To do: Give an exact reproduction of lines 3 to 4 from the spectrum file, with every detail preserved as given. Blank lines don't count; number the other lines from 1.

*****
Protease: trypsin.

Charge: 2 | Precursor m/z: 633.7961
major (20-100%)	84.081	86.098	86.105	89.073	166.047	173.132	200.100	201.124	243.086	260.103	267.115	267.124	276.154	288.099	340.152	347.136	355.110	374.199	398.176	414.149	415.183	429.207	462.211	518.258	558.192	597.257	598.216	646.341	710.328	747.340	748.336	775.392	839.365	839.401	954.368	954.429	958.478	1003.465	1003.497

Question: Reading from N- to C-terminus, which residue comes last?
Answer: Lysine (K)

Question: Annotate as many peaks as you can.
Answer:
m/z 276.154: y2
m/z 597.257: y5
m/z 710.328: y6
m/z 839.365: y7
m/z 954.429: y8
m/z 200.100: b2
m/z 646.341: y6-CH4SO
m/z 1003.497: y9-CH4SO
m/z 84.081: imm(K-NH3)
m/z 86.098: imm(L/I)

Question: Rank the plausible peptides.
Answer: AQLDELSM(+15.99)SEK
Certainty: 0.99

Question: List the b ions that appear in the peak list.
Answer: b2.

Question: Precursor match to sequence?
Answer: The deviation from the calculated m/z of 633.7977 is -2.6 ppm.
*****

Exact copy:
major (20-100%)	84.081	86.098	86.105	89.073	166.047	173.132	200.100	201.124	243.086	260.103	267.115	267.124	276.154	288.099	340.152	347.136	355.110	374.199	398.176	414.149	415.183	429.207	462.211	518.258	558.192	597.257	598.216	646.341	710.328	747.340	748.336	775.392	839.365	839.401	954.368	954.429	958.478	1003.465	1003.497

Question: Reading from N- to C-terminus, which residue comes last?